Many have radios and-or TV, but not Computers or mobile phone data plans: Cell phone (data or audio) selection of preferences and broadcast/streaming on radio of the desired info at selected times.

(for the press club CEO from Pakistan: Sorry to hear about being labeled as 'all suspect'> but a few bad apples spoil it for the rest of us; not much can be done for the time being >> but perhaps a biometric verification just might do the job?) 

Comment by Lorenzo Folco Costa on November 7, 2011 at 9:51am

Re. this news:
"..FEMA, in coordination with the Federal Communications Commission (FCC) and the National Oceanic and Atmospheric Administration (NOAA), will conduct the first nationwide Emergency Alert System (EAS) Test on November 9, at 2:00 p.m. Eastern..."

It would be interesting investigate how the 'from top' (like above) communication could be linked to 'from bottom/trasversal' communication (such as signals from social networks).

Where is their point of contact?
If the first acts only on a sort of 'status declared' (I guess), the second moves on a sort of escalation (or not) factor, in some case starting from few, isolated signals.

where are the critical nodes, where the key variables? Presence on site (or interaction users-countries / active users peaks) ? Which others?

Comment by Philip Ashlock on November 29, 2011 at 5:25pm

What topics would you like to see discussed?
Real-time awareness for:

  • Issue tracking and crisis response (911 & 311 type services thru social media)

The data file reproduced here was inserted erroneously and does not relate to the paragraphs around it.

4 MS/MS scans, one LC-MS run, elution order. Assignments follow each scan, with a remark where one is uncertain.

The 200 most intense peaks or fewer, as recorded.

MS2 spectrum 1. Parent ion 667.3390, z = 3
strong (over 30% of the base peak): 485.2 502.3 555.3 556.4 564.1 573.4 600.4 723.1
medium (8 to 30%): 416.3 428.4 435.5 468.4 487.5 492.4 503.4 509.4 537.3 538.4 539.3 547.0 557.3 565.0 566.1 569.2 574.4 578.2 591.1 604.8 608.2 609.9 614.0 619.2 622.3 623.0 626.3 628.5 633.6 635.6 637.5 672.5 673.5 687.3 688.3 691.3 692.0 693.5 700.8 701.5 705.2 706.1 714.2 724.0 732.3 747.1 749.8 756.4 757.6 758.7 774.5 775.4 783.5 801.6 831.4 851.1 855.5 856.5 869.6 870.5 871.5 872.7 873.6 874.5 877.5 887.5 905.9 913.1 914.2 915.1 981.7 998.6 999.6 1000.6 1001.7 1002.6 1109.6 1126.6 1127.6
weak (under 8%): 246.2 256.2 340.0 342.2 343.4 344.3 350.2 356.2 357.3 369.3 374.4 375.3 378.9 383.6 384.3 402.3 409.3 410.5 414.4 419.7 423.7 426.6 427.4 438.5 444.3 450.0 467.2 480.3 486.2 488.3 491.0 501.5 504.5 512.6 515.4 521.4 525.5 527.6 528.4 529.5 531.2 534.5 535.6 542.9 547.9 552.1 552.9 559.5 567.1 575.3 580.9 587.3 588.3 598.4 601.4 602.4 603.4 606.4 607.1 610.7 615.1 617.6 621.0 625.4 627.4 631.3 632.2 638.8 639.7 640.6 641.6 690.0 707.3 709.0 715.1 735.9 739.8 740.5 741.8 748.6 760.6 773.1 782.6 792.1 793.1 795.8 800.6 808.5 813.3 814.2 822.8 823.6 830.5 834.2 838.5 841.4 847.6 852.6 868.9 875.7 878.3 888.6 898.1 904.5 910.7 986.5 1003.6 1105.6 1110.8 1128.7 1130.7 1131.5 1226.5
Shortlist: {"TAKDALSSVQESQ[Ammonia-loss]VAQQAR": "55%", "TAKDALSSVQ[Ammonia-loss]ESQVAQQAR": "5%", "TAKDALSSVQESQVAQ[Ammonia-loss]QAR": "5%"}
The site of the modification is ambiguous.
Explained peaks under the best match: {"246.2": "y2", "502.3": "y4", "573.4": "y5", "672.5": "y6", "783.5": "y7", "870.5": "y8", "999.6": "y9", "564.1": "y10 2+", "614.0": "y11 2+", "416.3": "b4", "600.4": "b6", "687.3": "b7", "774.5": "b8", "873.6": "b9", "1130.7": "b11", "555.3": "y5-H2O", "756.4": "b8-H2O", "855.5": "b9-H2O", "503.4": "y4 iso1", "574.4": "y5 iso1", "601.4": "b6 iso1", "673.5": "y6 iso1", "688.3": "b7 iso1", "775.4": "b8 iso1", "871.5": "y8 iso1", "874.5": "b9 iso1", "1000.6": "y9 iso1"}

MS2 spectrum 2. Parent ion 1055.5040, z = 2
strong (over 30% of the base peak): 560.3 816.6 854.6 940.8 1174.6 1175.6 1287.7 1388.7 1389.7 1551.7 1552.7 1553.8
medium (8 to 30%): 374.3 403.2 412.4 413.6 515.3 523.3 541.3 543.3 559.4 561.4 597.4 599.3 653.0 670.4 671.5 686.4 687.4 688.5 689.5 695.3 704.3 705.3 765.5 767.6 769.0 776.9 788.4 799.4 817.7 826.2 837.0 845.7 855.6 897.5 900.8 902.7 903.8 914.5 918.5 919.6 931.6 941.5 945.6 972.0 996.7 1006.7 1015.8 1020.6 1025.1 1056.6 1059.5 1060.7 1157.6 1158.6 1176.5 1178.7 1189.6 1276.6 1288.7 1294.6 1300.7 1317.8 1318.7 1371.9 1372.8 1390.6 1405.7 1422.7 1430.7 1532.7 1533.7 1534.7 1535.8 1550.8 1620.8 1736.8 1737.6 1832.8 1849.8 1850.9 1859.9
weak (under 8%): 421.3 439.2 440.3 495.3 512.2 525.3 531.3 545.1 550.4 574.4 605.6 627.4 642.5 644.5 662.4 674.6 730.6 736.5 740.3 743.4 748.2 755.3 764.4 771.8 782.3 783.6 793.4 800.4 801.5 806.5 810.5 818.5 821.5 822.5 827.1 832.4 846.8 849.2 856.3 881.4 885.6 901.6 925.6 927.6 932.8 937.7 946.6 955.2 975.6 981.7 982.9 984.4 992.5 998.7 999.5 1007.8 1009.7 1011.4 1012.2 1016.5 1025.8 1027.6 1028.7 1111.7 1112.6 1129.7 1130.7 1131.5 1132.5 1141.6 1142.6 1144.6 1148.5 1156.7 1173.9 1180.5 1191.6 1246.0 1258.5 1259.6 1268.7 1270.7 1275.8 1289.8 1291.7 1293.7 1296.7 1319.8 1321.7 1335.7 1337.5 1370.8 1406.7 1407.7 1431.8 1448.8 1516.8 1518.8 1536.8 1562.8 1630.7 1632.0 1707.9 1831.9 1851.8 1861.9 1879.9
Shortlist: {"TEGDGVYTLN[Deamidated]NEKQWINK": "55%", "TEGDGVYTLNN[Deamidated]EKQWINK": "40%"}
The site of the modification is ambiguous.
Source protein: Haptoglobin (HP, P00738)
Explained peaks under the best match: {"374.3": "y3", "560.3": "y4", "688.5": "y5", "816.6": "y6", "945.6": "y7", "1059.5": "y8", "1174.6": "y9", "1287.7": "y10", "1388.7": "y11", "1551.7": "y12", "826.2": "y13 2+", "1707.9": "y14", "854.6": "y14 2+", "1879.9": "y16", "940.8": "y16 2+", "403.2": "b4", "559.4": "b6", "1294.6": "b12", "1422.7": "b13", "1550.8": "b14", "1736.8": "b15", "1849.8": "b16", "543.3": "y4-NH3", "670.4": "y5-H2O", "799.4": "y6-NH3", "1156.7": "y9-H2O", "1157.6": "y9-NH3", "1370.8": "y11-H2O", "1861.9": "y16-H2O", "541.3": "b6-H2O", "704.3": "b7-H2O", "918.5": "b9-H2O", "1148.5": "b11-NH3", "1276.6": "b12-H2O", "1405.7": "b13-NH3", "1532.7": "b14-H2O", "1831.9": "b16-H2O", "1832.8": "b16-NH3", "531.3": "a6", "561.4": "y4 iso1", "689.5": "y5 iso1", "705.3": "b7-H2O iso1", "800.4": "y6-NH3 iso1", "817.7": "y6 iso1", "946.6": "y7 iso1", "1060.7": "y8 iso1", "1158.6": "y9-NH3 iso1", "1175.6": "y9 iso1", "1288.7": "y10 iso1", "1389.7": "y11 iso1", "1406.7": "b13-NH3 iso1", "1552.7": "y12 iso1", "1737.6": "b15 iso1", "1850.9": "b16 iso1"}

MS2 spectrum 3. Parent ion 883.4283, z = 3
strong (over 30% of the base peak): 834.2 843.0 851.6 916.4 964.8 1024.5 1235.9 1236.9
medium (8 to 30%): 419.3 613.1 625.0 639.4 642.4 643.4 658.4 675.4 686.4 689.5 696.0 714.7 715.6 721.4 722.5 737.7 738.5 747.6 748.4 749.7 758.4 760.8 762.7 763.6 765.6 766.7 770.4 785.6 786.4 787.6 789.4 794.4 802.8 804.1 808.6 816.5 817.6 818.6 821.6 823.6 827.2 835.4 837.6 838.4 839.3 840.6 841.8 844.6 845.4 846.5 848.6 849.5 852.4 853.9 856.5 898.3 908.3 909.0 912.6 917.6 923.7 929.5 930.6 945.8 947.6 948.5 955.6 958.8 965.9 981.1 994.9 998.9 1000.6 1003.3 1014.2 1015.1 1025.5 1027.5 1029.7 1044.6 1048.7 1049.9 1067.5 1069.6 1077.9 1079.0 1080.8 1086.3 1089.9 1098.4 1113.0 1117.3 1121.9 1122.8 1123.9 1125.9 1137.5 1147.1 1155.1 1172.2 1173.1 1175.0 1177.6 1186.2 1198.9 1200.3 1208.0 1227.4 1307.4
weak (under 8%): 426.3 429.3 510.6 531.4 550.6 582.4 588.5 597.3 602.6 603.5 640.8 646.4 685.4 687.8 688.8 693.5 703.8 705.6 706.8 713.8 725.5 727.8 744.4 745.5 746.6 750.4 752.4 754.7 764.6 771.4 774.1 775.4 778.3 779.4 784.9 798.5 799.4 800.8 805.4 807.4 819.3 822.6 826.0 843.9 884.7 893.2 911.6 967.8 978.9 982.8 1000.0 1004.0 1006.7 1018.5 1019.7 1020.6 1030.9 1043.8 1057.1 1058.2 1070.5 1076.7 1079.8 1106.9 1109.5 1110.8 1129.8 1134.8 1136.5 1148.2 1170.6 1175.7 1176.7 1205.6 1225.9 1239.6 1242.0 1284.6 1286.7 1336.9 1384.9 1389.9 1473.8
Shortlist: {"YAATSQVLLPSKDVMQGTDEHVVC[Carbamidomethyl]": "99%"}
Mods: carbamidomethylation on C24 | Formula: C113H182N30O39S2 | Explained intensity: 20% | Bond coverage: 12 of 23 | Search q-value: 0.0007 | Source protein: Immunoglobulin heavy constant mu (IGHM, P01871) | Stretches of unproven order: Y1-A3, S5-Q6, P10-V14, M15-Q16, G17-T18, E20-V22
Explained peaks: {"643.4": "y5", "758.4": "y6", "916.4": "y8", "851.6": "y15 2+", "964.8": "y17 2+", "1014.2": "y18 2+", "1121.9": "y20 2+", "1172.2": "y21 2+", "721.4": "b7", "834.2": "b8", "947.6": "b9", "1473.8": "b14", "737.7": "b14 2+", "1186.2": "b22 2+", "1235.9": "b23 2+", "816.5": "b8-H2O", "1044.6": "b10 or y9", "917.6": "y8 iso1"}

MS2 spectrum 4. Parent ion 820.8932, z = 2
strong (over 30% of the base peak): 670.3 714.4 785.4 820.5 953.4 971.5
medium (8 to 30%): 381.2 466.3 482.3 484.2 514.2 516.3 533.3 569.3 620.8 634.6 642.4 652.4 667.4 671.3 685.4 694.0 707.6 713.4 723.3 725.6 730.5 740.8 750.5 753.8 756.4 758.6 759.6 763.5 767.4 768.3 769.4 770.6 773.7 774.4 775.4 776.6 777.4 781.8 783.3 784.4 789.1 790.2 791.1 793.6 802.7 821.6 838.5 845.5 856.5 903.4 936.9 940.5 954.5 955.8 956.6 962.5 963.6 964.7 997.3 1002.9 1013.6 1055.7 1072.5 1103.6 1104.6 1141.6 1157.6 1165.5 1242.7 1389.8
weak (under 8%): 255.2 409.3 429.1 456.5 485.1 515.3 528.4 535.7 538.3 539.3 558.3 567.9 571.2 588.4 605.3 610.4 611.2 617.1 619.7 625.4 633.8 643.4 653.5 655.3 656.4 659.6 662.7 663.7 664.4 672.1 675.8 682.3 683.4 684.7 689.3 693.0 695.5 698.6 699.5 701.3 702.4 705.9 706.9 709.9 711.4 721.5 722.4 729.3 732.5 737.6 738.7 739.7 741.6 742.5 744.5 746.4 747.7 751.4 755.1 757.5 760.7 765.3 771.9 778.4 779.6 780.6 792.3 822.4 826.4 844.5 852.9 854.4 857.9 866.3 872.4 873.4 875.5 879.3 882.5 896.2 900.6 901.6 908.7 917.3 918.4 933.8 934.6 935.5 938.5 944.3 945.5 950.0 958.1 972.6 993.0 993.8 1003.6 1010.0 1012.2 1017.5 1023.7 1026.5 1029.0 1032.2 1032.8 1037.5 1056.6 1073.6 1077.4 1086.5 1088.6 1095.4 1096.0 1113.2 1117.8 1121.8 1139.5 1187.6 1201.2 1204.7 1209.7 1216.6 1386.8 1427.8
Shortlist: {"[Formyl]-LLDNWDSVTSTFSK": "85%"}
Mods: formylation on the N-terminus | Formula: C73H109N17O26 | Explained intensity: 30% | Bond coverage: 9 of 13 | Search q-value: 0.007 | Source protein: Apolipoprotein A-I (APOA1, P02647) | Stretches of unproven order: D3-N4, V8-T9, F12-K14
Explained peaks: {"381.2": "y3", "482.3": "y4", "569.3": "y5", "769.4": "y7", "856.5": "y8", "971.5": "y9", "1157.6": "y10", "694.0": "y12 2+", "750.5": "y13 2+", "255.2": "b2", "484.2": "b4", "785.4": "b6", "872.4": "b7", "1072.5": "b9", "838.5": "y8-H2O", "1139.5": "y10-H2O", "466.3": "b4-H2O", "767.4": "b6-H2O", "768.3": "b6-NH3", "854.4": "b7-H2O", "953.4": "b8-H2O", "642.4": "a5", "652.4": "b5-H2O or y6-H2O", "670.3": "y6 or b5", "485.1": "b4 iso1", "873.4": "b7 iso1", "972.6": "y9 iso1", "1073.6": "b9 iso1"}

• Transit and Traffic
  • Election monitoring
  • Health, sanitation, epidemics
  • Food shortage, population stressors
  • Sentiment analysis
  • Crime tracking
  • On-the-ground team management & logistics

Who are the experts we can invite to participate?

The folks from:

  • Crisis Mappers, Ushahidi/SwiftRiver, Citivox, FixMyStreet, SeeClickFix (John Crowley / Patrick, Heather, et al / Oscar, Jorge, et al / Tom Steinberg / Ben Berkowitz)
  • Open311 (Myself and others) - realtime international standard for citizen issue reporting (the stuff above)
  • UN Global Pulse (Sara Farmer, Robert Kirkpatric, et al)
  • ThinkUp (Gina Trimpani et al) for sentiment analysis & much more
  • Roadify, Waze, OneBusAway/BusTime, FixMyTransport & others for transit (Scott Kolber, Di-Ann Eisnor, Brian Ferris, others)
  • Citizen Logistics - formerly Ground Crew (Joe Edelman)
  • Senseable Cities Lab at MIT (Assaf Biderman)
  • Urban Systems Collaborative - includes IBM, Cisco, ESRI, etc plus NGOs & Academia (Frank Hebbert, John Reinhardt, et al)


How can we make the conference relevant to you and your work?

Include coverage of open standards, open source, and collaboration.